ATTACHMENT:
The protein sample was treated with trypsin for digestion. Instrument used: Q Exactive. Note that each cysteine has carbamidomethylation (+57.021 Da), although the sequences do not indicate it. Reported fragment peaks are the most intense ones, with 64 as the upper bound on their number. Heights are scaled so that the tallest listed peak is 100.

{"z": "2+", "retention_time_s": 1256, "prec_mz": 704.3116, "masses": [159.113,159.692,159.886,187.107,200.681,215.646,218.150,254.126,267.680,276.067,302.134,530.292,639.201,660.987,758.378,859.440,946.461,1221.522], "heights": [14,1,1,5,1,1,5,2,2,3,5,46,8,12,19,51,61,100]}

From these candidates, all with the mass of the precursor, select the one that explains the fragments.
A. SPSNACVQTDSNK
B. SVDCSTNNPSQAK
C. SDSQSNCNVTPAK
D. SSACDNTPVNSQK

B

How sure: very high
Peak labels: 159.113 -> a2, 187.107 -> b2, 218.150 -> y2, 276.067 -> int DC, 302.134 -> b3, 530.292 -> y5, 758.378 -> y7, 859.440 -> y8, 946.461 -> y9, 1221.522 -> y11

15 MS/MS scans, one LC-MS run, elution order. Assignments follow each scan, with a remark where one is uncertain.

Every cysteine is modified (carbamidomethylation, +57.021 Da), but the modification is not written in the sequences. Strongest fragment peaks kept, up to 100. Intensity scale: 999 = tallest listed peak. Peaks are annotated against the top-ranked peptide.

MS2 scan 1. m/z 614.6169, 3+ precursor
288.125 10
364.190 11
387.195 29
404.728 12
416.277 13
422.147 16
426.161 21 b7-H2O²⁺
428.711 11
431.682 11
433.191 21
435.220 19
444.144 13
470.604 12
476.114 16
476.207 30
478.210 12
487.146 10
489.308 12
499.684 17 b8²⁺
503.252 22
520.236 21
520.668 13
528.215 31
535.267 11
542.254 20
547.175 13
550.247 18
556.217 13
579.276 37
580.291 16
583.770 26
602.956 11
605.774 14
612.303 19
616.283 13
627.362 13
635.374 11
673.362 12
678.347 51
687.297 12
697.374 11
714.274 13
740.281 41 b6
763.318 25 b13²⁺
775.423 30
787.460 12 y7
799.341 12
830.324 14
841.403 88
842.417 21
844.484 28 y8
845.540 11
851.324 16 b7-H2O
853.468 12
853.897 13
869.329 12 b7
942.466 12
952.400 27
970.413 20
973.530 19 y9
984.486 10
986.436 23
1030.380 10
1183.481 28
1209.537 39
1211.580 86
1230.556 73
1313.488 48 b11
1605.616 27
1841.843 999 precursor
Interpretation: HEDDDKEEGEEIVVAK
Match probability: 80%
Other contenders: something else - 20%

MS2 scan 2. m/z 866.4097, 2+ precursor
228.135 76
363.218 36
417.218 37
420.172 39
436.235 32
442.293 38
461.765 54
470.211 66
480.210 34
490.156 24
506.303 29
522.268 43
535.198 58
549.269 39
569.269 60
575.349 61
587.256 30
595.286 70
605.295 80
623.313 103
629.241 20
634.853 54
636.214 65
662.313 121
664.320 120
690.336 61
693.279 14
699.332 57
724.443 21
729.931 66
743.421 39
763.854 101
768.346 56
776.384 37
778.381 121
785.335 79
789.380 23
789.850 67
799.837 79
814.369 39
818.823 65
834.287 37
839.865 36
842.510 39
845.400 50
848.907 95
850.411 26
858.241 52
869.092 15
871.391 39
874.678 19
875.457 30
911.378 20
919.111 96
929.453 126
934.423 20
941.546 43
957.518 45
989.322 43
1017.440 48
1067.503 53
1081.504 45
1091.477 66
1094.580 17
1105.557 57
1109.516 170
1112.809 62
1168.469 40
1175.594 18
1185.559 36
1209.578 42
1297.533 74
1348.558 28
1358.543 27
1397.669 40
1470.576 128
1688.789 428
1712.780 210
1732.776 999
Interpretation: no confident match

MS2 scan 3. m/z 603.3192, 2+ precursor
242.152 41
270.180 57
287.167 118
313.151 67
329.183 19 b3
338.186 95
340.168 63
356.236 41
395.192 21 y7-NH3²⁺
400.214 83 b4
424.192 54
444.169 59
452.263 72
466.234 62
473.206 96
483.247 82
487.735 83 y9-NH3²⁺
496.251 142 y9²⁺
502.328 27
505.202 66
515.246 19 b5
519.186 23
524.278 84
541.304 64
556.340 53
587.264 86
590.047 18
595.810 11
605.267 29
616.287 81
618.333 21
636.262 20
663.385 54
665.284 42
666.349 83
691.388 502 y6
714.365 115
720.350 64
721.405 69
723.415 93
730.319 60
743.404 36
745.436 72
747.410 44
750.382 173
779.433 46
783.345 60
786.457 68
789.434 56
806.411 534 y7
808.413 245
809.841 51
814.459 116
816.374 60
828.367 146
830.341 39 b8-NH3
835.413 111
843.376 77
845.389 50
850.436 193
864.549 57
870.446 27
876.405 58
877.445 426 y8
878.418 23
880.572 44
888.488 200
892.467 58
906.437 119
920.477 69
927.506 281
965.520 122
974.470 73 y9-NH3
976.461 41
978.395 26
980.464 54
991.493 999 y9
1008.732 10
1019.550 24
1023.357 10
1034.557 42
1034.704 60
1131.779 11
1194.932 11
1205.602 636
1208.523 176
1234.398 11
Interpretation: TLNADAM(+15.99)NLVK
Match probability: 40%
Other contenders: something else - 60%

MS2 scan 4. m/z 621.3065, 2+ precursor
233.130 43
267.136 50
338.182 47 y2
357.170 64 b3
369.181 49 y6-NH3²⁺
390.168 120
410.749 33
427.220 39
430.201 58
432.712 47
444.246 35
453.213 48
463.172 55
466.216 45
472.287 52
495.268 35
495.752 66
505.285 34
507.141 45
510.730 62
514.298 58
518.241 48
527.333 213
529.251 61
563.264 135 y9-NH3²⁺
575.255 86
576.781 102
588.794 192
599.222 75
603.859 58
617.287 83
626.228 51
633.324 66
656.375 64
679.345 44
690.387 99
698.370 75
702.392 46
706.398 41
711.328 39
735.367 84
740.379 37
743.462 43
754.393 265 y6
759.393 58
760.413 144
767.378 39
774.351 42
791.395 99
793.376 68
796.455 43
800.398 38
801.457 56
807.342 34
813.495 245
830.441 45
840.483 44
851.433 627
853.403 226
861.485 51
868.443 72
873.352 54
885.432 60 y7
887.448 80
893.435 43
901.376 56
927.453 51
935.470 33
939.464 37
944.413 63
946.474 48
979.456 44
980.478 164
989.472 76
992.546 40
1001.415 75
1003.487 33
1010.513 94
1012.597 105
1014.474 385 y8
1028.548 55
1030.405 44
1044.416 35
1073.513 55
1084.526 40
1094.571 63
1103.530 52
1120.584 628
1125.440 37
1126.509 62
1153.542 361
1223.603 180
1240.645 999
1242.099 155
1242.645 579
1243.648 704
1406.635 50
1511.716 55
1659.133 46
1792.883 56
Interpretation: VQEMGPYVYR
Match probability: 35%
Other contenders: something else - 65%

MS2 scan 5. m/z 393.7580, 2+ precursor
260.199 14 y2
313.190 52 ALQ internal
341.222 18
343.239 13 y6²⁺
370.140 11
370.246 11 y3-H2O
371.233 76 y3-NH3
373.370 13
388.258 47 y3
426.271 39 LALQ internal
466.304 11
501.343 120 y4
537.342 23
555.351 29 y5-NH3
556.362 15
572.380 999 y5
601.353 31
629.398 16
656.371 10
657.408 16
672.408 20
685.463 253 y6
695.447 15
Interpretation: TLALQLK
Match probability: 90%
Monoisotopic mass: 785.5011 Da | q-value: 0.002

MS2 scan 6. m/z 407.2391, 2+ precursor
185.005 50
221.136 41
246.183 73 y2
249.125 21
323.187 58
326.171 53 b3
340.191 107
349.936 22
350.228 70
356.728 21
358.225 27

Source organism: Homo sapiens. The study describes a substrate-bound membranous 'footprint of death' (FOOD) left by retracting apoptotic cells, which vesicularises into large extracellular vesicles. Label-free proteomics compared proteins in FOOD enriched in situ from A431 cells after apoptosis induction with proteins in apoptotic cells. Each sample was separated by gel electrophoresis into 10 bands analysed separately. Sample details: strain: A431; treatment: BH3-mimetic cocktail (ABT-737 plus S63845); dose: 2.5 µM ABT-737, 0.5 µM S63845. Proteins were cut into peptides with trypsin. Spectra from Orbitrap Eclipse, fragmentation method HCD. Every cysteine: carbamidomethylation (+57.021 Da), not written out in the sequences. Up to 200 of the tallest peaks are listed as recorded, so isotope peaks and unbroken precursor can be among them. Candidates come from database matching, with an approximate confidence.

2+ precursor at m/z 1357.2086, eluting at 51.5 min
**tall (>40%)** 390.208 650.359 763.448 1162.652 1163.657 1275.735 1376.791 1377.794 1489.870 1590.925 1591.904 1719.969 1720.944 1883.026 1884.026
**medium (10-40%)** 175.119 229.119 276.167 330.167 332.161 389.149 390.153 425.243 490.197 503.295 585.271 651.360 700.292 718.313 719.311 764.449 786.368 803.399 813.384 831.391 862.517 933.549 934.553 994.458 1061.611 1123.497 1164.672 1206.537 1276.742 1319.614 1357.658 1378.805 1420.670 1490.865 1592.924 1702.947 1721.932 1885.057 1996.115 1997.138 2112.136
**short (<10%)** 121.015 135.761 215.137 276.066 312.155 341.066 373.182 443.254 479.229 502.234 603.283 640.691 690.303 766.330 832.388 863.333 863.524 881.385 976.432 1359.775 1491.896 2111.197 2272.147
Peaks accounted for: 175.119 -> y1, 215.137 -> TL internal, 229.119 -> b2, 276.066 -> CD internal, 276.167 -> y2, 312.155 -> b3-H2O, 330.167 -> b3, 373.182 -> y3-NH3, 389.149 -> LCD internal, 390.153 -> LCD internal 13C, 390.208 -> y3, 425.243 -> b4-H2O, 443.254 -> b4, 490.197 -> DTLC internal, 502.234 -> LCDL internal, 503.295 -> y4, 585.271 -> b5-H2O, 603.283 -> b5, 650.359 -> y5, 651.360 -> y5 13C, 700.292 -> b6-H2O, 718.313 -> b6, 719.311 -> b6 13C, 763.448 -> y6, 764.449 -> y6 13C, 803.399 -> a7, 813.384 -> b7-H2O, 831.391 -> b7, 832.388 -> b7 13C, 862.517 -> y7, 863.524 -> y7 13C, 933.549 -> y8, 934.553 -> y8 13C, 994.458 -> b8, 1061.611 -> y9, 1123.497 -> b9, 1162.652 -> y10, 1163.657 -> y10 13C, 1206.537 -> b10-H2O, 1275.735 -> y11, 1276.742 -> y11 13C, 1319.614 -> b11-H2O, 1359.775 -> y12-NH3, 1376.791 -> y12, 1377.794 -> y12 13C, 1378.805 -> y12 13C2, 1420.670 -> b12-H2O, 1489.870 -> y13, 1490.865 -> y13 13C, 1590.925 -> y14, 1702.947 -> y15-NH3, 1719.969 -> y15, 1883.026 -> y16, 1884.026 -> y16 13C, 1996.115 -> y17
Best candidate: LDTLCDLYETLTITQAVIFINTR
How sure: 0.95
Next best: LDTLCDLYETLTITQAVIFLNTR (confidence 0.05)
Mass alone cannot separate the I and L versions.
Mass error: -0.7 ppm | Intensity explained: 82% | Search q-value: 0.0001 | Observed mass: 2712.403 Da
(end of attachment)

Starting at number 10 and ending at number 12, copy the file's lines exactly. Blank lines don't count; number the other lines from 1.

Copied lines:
Peak labels: 159.113 -> a2, 187.107 -> b2, 218.150 -> y2, 276.067 -> int DC, 302.134 -> b3, 530.292 -> y5, 758.378 -> y7, 859.440 -> y8, 946.461 -> y9, 1221.522 -> y11

15 MS/MS scans, one LC-MS run, elution order. Assignments follow each scan, with a remark where one is uncertain.

Every cysteine is modified (carbamidomethylation, +57.021 Da), but the modification is not written in the sequences. Strongest fragment peaks kept, up to 100. Intensity scale: 999 = tallest listed peak. Peaks are annotated against the top-ranked peptide.